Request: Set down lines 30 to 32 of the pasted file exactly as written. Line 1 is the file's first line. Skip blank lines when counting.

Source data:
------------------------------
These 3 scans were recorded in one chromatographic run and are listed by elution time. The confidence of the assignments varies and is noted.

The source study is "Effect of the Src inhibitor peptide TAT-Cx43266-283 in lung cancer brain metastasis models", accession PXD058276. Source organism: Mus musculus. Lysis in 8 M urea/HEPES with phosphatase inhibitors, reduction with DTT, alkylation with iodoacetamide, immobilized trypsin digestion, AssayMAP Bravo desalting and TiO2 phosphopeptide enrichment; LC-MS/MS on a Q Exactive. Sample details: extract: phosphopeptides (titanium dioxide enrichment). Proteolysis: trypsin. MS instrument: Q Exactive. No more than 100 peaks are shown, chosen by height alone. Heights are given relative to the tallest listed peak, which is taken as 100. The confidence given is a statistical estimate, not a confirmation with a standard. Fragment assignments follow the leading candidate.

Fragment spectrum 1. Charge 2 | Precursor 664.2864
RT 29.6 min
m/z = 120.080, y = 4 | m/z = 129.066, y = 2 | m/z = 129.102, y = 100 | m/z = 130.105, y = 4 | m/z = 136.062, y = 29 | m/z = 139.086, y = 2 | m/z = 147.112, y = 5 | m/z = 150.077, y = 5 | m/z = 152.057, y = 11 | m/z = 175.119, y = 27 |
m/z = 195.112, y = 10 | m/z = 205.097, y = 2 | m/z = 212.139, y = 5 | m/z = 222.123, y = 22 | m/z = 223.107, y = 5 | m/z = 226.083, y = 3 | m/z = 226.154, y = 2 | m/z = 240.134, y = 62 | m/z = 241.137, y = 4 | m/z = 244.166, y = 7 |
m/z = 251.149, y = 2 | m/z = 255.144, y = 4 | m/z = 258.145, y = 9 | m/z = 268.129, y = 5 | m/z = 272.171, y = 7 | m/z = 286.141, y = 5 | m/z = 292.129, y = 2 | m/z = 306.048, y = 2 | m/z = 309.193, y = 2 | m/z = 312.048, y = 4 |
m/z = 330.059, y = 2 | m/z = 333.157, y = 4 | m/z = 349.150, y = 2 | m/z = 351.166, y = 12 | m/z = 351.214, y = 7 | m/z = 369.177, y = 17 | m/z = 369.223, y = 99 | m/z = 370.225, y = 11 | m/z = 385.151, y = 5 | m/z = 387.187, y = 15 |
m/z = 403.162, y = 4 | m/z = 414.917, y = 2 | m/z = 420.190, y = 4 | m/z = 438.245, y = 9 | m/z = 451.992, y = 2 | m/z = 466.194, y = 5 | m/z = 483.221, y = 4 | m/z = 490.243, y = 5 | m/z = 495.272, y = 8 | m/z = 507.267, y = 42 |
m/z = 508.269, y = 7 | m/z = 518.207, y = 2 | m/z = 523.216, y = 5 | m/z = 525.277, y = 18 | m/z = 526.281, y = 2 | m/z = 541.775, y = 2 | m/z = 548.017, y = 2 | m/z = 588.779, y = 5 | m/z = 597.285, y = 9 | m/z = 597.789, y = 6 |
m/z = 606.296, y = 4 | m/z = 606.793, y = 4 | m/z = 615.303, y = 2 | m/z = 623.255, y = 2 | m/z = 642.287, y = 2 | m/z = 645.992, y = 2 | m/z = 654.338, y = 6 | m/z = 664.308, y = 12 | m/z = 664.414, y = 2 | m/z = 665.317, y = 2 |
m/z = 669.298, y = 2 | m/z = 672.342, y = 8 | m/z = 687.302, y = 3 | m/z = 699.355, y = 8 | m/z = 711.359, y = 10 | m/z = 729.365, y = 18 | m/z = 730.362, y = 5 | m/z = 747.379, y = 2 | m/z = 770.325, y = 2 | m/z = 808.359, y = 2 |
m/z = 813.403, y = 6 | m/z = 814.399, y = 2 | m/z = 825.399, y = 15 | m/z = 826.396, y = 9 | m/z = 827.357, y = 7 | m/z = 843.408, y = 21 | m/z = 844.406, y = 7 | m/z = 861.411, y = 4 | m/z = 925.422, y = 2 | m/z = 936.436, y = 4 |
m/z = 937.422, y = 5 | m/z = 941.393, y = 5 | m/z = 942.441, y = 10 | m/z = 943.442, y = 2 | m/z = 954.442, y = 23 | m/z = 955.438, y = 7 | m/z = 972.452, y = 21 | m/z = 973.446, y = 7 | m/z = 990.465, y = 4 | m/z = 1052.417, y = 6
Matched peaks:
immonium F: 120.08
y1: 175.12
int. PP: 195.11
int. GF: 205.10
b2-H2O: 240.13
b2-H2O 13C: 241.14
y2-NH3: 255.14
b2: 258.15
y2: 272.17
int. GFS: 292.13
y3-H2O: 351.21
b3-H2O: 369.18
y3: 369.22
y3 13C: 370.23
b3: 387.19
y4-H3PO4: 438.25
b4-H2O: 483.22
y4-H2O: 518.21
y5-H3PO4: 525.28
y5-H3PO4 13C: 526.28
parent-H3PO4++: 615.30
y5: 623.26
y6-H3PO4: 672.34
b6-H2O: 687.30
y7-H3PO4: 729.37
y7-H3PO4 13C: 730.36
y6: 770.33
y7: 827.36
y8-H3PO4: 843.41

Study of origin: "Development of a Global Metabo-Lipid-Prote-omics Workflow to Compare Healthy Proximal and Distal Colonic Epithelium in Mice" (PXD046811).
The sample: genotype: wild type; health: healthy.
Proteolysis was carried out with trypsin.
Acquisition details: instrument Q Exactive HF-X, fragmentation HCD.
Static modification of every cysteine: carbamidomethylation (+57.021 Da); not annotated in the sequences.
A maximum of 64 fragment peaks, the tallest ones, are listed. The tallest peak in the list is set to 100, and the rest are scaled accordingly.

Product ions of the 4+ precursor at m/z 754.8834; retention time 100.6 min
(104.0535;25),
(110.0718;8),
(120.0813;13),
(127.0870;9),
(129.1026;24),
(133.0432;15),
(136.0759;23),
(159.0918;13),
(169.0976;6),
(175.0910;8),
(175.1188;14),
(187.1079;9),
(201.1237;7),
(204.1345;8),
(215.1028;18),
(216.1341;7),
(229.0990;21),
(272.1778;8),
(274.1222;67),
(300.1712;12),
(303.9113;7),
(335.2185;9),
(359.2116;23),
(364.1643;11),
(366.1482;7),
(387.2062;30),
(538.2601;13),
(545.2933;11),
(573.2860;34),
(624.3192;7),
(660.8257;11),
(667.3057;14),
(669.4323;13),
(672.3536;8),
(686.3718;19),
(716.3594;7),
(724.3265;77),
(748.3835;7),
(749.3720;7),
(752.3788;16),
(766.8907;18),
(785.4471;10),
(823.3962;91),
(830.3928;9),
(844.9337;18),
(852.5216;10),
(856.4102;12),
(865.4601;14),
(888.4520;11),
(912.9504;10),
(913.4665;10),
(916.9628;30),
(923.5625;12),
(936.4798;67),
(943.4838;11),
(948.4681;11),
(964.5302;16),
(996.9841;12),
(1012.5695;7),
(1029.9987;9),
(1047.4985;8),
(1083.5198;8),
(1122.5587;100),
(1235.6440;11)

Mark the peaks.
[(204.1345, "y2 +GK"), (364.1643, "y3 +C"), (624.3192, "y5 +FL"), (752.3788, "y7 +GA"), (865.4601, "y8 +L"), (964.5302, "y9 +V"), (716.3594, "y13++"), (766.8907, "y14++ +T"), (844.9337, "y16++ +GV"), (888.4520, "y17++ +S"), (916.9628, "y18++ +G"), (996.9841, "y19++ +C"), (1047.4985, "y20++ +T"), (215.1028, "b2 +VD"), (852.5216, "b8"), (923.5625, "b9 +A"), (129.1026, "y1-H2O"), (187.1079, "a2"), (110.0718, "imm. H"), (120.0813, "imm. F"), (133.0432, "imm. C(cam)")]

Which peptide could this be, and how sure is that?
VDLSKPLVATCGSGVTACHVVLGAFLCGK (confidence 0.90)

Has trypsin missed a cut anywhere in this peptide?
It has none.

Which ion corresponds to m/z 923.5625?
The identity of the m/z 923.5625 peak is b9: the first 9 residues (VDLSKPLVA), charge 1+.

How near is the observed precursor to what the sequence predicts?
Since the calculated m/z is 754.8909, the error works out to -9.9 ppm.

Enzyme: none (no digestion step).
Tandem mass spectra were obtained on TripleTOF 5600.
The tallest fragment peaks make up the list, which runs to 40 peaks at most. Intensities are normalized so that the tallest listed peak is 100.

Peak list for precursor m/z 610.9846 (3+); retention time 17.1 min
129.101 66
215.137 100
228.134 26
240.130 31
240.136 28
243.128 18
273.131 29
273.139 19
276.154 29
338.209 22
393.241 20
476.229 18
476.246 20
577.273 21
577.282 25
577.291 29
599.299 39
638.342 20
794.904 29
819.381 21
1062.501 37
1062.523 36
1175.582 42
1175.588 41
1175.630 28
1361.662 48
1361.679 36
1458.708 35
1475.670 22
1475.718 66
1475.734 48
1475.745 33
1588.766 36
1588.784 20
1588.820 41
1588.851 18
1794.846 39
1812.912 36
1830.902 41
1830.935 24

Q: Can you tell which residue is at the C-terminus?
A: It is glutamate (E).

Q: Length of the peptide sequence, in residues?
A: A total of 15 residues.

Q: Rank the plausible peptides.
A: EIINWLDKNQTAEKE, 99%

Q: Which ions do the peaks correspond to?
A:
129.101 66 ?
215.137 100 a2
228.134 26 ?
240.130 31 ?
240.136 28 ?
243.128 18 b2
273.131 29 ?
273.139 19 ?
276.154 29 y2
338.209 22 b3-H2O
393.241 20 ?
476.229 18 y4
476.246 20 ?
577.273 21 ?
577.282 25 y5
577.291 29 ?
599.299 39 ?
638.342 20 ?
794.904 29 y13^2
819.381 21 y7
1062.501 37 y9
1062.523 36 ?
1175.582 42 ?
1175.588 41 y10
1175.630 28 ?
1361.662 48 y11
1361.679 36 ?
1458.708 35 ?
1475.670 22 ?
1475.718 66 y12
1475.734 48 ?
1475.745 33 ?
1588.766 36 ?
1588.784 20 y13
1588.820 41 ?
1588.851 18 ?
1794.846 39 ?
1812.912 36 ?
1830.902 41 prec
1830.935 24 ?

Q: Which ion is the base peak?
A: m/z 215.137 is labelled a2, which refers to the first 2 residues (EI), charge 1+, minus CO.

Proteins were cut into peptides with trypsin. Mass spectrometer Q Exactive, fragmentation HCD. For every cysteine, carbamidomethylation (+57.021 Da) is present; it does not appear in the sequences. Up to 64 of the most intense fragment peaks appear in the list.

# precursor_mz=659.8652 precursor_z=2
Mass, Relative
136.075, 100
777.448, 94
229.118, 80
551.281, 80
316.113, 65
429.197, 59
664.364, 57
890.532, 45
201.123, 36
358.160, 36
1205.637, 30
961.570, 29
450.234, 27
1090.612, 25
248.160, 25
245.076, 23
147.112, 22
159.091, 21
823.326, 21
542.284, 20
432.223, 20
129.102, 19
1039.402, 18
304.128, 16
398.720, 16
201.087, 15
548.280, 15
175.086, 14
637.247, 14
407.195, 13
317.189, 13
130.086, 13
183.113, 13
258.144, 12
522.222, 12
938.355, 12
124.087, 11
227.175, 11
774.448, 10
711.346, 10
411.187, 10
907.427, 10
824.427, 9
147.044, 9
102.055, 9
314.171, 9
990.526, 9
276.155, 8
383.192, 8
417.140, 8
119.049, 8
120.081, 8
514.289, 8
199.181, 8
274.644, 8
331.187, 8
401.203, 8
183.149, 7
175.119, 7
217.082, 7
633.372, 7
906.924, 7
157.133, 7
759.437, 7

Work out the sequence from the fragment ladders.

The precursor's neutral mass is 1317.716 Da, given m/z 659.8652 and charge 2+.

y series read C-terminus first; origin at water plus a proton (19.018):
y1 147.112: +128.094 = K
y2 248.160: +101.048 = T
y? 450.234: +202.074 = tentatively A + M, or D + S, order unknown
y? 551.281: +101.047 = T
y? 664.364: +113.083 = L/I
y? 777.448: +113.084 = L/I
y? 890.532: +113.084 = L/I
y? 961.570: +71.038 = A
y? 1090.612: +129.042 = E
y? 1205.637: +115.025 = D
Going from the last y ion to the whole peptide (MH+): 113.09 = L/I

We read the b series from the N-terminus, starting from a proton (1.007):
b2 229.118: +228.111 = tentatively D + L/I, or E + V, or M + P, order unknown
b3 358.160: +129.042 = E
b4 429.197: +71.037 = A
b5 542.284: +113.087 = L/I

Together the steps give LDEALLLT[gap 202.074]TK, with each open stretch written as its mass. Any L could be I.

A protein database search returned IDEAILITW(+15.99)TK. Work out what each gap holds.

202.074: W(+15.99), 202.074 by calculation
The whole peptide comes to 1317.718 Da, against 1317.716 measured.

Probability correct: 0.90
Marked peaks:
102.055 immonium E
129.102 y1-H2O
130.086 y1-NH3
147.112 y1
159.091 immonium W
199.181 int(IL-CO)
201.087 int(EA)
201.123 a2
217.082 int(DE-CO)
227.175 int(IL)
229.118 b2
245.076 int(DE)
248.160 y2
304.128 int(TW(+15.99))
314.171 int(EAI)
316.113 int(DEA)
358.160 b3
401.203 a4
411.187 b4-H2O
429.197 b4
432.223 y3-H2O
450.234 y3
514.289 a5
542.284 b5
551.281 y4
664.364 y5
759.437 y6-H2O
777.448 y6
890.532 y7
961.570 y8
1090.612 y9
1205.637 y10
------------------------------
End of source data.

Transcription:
b3: 387.19
y4-H3PO4: 438.25
b4-H2O: 483.22